Reproducibility of systematic literature reviews on food, nutrition, physical activity and endometrial cancer

R. L. Thompson, E. V. Bandera, V. J. Burley, J. E. Cade, D. Forman, J. L. Freudenheim, D. Greenwood, D. R. Jacobs, R. V. Kalliecharan, L. H. Kushi, M. L. McCullough, L. M. Miles, D. F. Moore, J. A. Moreton, T. Rastogi, M. J. Wiseman

Research output: Contribution to journalArticle

7 Citations (Scopus)

Abstract

Objective: Despite the increasing dependence on systematic reviews to summarise the literature and to issue public health recommendations, the formal assessment of the reliability of conclusions emerging from systematic reviews has received little attention. The main goal of the present study was to evaluate whether two independent centres, in two continents, draw similar conclusions regarding the association of food, nutrition and physical activity and endometrial cancer, when provided with the same general instructions and with similar resources. Design: The assessment of reproducibility concentrated on four main areas: (1) paper search and selection; (2) assignment of study design; (3) inclusion of 'key' papers; and (4) individual studies selected for meta-analysis and the summary risk estimate obtained. Results: In total 310 relevant papers were identified, 166 (54%) were included by both centres. Of the remaining 144 papers, 72 (50%) were retrieved in the searches of one centre and not the other (54 in centre A, 18 in centre B) and 72 were retrieved in both searches but regarded as relevant by only one of the centres (52 in centre A, 20 in centre B). Of papers included by both centres, 80% were allocated the same study design. Agreement for inclusion of cohort-type and case-control studies was about 63% compared with 50% or less for ecological and case series studies. The agreement for inclusion of 138 'key' papers was 87%. Summary risk estimates from meta-analyses were similar. Conclusions: Transparency of process and explicit detailed procedures are necessary parts of a systematic review and crucial for the reader to interpret its findings.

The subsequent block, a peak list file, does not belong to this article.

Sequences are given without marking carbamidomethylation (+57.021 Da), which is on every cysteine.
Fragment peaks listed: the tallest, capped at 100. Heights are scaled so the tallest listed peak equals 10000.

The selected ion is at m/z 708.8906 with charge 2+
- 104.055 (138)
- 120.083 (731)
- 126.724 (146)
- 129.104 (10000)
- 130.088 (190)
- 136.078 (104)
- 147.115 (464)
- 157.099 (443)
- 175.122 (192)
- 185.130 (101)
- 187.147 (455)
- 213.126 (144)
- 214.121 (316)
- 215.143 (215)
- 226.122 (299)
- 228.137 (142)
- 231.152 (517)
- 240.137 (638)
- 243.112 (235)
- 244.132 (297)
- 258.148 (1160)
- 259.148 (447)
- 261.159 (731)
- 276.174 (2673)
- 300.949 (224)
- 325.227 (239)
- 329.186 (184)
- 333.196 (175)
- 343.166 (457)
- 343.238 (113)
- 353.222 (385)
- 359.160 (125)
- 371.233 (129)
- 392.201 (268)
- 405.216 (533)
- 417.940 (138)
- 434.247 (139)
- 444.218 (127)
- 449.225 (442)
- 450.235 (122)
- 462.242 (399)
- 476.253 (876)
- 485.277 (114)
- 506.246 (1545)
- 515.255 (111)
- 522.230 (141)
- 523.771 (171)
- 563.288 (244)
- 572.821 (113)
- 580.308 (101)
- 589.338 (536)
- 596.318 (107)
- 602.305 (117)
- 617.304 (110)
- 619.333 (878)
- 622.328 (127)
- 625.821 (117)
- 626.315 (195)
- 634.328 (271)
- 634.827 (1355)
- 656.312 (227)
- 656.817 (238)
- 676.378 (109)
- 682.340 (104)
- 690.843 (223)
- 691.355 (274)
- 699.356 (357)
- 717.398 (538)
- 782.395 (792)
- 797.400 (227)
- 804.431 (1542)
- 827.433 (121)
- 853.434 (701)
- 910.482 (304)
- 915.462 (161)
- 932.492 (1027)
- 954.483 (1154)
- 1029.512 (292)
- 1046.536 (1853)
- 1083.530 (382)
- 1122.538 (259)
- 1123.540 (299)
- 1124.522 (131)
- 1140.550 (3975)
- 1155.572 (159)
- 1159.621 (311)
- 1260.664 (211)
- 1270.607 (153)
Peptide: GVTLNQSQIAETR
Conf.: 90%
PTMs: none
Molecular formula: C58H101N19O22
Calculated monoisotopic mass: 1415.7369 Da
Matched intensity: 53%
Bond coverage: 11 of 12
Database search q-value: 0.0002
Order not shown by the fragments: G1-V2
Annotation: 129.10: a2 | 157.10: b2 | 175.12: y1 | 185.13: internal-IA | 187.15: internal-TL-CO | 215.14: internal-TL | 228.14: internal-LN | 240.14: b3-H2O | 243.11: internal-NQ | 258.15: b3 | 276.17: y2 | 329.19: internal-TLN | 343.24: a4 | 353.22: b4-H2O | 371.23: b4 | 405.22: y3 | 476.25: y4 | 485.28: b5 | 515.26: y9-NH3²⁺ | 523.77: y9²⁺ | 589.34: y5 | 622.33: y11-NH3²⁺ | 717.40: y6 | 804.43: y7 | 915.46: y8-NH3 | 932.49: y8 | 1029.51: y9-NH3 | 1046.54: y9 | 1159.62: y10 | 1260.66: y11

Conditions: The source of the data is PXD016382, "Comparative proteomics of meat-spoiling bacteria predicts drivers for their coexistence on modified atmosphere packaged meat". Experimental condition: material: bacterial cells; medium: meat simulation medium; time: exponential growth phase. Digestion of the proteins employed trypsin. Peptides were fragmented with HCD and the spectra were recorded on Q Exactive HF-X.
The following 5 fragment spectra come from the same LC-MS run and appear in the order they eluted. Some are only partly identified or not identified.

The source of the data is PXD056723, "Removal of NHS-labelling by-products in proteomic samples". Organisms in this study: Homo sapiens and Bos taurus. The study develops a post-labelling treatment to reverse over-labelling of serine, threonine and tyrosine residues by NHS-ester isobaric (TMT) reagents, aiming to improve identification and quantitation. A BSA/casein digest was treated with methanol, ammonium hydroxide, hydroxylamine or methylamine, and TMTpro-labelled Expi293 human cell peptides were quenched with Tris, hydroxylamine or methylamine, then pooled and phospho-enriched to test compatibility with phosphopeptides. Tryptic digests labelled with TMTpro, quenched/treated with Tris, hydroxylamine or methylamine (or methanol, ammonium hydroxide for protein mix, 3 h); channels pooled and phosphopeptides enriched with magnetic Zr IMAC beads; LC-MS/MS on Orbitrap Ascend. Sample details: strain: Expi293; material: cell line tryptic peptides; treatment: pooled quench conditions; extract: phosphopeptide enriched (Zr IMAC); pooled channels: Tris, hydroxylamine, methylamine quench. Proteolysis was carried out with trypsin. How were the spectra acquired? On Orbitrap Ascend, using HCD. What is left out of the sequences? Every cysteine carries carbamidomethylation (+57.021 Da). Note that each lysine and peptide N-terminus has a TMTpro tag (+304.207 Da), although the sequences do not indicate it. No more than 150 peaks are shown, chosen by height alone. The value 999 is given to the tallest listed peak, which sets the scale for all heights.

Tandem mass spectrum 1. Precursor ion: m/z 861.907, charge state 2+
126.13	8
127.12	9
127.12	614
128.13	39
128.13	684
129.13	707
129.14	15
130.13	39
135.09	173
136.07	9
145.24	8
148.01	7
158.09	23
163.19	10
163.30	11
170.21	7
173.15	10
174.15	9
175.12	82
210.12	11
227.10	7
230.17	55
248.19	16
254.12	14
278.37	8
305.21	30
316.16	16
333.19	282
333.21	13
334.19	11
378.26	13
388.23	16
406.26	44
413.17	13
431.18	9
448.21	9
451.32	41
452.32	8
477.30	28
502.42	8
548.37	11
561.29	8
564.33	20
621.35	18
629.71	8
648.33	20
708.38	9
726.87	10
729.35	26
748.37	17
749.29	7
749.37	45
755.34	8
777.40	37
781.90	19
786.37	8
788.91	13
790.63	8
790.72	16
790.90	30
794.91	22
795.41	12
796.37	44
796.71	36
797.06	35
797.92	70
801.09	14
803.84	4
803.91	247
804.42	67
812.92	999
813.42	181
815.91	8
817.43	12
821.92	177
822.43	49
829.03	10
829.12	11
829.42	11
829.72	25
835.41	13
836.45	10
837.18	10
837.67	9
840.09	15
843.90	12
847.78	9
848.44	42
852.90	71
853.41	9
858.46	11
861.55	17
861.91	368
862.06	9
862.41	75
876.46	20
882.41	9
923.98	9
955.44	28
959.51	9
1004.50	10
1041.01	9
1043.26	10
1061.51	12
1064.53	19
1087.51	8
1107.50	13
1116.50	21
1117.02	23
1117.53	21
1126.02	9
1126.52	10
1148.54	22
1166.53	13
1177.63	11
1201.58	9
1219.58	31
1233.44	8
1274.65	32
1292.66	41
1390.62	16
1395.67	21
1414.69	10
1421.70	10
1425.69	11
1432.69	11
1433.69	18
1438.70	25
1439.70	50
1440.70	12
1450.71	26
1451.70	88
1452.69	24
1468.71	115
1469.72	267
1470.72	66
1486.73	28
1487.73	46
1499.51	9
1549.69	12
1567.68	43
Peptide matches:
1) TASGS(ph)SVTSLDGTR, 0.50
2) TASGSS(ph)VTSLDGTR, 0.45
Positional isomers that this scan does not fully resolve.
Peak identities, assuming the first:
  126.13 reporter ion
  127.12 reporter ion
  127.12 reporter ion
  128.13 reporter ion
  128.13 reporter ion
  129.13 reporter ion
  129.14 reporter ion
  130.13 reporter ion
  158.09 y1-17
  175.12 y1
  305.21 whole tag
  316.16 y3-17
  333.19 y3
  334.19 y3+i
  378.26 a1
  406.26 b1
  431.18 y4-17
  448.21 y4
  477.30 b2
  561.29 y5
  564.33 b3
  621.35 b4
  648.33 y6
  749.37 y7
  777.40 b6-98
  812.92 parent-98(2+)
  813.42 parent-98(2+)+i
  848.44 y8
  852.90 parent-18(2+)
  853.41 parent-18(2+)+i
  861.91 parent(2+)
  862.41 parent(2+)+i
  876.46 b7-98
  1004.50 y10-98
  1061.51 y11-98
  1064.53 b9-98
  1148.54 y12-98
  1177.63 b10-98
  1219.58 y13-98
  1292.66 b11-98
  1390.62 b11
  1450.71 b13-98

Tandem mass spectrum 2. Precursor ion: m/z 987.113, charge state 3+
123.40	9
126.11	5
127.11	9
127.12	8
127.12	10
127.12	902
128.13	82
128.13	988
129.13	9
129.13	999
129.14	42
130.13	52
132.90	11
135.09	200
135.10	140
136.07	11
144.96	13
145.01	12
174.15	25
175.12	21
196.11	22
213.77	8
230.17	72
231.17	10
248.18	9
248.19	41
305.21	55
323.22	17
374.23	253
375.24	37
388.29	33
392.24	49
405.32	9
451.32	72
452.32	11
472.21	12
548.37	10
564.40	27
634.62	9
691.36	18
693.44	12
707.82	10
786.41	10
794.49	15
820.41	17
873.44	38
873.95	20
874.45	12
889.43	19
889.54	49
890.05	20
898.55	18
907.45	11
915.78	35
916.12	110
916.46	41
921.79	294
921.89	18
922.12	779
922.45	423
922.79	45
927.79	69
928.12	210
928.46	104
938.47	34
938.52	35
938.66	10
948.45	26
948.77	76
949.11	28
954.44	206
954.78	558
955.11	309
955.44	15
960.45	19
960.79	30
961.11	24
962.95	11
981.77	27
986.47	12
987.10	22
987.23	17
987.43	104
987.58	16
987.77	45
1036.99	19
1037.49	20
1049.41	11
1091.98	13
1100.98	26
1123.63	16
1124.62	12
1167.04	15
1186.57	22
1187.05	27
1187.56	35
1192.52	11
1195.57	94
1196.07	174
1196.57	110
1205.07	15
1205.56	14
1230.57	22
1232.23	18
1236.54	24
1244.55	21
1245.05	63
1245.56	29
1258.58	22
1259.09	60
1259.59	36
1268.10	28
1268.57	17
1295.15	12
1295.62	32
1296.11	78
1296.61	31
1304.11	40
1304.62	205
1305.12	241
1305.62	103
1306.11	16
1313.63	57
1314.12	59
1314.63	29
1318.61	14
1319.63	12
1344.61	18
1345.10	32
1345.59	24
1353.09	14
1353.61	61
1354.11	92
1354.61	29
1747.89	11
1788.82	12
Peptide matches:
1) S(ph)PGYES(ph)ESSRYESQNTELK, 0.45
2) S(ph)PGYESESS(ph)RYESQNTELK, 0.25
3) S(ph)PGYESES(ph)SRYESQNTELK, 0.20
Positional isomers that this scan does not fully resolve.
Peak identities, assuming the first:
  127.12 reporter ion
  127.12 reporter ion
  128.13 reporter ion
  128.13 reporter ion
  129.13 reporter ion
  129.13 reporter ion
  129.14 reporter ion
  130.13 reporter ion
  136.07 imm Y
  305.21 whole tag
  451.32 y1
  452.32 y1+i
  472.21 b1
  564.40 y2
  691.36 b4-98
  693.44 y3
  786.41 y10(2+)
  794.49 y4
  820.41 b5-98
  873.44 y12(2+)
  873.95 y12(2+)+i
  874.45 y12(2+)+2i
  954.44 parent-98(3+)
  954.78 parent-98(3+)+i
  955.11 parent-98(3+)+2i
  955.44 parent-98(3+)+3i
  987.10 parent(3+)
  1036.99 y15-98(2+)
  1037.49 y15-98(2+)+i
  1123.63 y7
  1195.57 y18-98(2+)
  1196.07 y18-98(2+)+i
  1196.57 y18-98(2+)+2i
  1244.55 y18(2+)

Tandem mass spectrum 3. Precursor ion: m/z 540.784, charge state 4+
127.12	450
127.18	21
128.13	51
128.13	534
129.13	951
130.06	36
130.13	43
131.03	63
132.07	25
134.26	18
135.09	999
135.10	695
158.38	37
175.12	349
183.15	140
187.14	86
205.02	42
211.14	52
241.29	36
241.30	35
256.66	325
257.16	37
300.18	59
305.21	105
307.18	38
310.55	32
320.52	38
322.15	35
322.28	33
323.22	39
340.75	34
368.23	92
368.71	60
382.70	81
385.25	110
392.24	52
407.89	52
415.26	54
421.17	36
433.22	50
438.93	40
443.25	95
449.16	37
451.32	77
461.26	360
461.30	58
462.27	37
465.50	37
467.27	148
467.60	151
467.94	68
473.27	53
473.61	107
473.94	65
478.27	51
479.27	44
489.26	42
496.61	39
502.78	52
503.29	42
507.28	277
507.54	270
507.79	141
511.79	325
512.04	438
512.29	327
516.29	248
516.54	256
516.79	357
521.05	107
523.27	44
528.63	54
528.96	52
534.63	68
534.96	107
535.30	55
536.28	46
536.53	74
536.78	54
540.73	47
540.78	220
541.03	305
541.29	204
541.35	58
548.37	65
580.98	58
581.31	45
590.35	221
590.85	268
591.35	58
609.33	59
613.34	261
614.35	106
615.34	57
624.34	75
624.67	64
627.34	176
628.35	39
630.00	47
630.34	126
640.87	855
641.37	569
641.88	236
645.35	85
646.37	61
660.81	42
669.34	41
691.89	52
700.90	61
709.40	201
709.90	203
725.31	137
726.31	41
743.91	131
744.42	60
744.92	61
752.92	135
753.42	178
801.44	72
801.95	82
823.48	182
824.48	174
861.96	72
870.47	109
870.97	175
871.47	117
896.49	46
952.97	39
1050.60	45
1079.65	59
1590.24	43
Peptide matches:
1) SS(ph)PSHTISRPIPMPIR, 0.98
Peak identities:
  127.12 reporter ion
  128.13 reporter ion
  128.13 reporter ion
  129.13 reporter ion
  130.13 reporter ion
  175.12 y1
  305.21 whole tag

Original languageEnglish (US)
Pages (from-to)1006-1014
Number of pages9
JournalPublic Health Nutrition
Volume11
Issue number10
DOIs
StatePublished - Oct 1 2008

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Endometrial Neoplasms
Meta-Analysis
Food
Case-Control Studies
Public Health

All Science Journal Classification (ASJC) codes

  • Public Health, Environmental and Occupational Health
  • Nutrition and Dietetics
  • Medicine (miscellaneous)

Keywords

  • Diet
  • Endometrial carcinoma
  • Epidemiological studies
  • Reproducibility
  • Systematic literature review

Cite this

Thompson, R. L., Bandera, E. V., Burley, V. J., Cade, J. E., Forman, D., Freudenheim, J. L., ... Wiseman, M. J. (2008). Reproducibility of systematic literature reviews on food, nutrition, physical activity and endometrial cancer. Public Health Nutrition, 11(10), 1006-1014. https://doi.org/10.1017/S1368980007001334
Thompson, R. L. ; Bandera, E. V. ; Burley, V. J. ; Cade, J. E. ; Forman, D. ; Freudenheim, J. L. ; Greenwood, D. ; Jacobs, D. R. ; Kalliecharan, R. V. ; Kushi, L. H. ; McCullough, M. L. ; Miles, L. M. ; Moore, D. F. ; Moreton, J. A. ; Rastogi, T. ; Wiseman, M. J. / Reproducibility of systematic literature reviews on food, nutrition, physical activity and endometrial cancer. In: Public Health Nutrition. 2008 ; Vol. 11, No. 10. pp. 1006-1014.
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Thompson, RL, Bandera, EV, Burley, VJ, Cade, JE, Forman, D, Freudenheim, JL, Greenwood, D, Jacobs, DR, Kalliecharan, RV, Kushi, LH, McCullough, ML, Miles, LM, Moore, DF, Moreton, JA, Rastogi, T & Wiseman, MJ 2008, 'Reproducibility of systematic literature reviews on food, nutrition, physical activity and endometrial cancer', Public Health Nutrition, vol. 11, no. 10, pp. 1006-1014. https://doi.org/10.1017/S1368980007001334

Reproducibility of systematic literature reviews on food, nutrition, physical activity and endometrial cancer. / Thompson, R. L.; Bandera, E. V.; Burley, V. J.; Cade, J. E.; Forman, D.; Freudenheim, J. L.; Greenwood, D.; Jacobs, D. R.; Kalliecharan, R. V.; Kushi, L. H.; McCullough, M. L.; Miles, L. M.; Moore, D. F.; Moreton, J. A.; Rastogi, T.; Wiseman, M. J.